More high school students are getting the message that exposure to rigorous coursework is a good move if they want to be college ready, the 10th annual AP Report to the Nation released Tuesday shows. Still, higher-income, white students are more likely to take and excel in Advanced Placement courses than low-income students or Latinos or African-Americans.
The College Board, the New York-based nonprofit that administers the AP program, reports that 33.2 percent of public high school graduates in the class of 2013 took an AP Exam, up from 32.4 percent last year and 18.9 percent of graduates in the class of 2003.
Test participation broke the one million mark, up from about 955,000 last year and double the number of examinees in 2003.
Performance is also improving, with 20.1 percent of the most recent public high school graduates earning a 3 or higher on an AP Exam, compared to 12.2 percent of graduates in the class of 2003. (The exams are scored on a scale of 1 to 5, with 5 being the highest possible score and a 3 or higher often considered a successful, or passing, score.)
In the past decade, there has been a 7.9 percentage-point increase in the percentage of students scoring a 3 or better on an AP exam. There are 17 states that exceed the national average. Maryland again leads the list with 29.6 percent of students succeeding on an AP exam, followed by Connecticut at 28.8 percent, and Virginia at 28.3 percent, according to the report.
While progress is being made, AP participation and success still vary among groups of students.
Of the students in the class of 2013 who took at least one AP exam, 27.5 percent were from low-income families, up from 11.4 percent in 2003. Looking strictly at volume, there where nearly 276,000 low-income students who took an AP exam during high school, which increased from nearly 59,000 in 2003, the College Board reports.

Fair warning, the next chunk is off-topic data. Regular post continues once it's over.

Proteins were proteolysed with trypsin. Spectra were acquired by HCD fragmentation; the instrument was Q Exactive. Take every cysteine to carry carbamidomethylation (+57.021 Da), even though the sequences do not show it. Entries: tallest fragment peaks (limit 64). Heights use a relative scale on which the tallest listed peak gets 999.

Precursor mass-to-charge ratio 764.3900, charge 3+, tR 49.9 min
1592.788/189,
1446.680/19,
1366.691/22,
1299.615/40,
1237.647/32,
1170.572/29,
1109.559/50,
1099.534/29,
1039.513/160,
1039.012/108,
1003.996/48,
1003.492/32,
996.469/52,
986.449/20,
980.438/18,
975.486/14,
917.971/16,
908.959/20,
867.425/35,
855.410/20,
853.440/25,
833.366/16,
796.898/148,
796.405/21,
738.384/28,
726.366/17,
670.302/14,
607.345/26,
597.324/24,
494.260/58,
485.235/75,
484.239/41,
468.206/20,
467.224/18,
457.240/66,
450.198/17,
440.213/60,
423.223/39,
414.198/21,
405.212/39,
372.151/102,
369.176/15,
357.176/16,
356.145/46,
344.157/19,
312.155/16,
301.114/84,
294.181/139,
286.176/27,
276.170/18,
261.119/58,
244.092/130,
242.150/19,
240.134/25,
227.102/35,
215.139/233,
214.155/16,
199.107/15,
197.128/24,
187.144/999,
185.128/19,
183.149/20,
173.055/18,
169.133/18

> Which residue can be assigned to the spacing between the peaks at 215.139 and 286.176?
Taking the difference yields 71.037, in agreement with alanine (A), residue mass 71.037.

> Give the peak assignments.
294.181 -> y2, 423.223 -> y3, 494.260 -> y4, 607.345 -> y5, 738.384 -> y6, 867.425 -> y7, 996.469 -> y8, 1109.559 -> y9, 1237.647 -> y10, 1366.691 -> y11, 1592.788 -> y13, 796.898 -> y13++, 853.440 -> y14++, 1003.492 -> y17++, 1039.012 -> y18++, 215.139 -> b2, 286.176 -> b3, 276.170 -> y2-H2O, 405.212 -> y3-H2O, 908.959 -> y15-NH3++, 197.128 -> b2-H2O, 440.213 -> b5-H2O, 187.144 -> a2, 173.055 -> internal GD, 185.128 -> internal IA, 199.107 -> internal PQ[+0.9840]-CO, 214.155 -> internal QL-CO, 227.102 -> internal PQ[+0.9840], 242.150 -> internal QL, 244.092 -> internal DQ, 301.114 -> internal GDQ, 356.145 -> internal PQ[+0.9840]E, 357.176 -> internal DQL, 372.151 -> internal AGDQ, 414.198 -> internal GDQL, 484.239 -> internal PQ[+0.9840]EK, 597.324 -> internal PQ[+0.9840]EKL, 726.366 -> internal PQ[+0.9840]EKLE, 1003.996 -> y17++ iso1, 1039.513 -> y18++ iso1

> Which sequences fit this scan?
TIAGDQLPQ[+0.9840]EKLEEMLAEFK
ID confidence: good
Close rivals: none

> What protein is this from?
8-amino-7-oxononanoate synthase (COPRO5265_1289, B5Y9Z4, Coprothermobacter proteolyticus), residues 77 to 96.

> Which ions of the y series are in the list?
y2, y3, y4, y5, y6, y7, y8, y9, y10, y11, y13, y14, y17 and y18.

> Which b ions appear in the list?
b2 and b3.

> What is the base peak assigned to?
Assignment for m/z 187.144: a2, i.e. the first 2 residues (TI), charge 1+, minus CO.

Overall, white students make up 58 percent of the 2013 graduating class, 56 percent of the AP exam population, and 61 percent of test takers scoring a 3 or higher. Asian-Americans also performed well in relation to their overall representation. Meanwhile, nearly 14.5 percent of the recent class is African-American, making up 9.2 percent of the AP exam takers, yet only 4.6 percent of test takers who got at least a 3. Latinos were 18.9 percent of the class of 2013 and 18.8 percent of AP examinees, but about 16.9 percent of those who passed.
In a press release, the College Board acknowledges the challenges, but emphasizes advances in closing equity gaps. It notes that progress was made among AP participation and performance in 30 states for African-Americans and 28 states for Latino students.
The College Board is creating an "All In" campaign, working with its membership to encourage 100 percent of underserved students who have demonstrated the potential to succeed in AP (through their scores on the PSAT) to take at least one AP course.
In this year's report, three districts were honored for achieving the most signficant increase in AP exams scores while expanding AP access to a greater diversity of students. The winners for 2013 were: Miami-Dade County Public Schools, Fla. (large district), El Monte Union High School District, Calif. (medium-sized district); and Leyden High School District 212, Ill. (small district).